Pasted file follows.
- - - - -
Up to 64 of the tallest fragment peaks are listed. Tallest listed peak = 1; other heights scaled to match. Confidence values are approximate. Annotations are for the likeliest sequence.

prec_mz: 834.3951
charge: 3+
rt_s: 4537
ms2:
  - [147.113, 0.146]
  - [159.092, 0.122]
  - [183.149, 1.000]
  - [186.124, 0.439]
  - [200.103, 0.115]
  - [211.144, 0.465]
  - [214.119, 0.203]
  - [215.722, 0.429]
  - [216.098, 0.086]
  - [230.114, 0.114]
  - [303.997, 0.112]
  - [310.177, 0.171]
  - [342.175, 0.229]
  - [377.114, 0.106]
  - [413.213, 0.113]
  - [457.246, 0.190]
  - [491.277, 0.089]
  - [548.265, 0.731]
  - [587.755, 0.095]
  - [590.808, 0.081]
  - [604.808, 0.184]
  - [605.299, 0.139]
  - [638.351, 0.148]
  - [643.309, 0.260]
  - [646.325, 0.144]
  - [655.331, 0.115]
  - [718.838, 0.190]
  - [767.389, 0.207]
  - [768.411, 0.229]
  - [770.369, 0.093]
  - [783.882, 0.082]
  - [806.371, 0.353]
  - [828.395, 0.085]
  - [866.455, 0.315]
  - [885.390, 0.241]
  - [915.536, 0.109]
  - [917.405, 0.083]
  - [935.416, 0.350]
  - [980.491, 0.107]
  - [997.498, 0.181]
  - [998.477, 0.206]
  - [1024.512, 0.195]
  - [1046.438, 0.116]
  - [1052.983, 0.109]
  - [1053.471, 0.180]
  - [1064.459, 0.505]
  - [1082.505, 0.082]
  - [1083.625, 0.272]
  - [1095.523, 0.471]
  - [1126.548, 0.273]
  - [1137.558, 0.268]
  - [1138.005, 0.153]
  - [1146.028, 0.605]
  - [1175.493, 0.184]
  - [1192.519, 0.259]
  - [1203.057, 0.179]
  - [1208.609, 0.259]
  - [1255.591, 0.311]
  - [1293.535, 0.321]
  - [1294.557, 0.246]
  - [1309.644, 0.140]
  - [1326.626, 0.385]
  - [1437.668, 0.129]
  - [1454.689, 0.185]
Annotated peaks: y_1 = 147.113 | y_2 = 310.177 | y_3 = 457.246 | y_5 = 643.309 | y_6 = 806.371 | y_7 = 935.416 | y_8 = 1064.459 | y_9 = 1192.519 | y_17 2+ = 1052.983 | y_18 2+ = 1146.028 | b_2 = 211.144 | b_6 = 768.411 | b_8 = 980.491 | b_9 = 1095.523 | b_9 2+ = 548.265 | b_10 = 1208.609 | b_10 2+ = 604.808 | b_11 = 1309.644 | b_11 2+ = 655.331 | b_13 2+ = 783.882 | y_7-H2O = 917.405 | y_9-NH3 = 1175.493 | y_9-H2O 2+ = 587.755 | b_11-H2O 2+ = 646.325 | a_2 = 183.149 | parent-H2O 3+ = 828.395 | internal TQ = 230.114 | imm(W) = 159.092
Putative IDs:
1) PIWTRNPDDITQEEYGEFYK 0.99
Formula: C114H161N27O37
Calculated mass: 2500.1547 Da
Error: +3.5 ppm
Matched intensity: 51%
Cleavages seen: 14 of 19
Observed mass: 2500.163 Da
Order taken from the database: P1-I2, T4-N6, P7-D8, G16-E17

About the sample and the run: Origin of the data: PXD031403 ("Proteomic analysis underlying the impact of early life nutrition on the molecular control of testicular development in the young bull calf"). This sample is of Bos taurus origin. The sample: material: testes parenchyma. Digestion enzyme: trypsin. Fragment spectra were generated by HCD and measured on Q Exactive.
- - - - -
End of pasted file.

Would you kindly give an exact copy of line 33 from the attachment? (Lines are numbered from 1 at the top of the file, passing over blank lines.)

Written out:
  - [767.389, 0.207]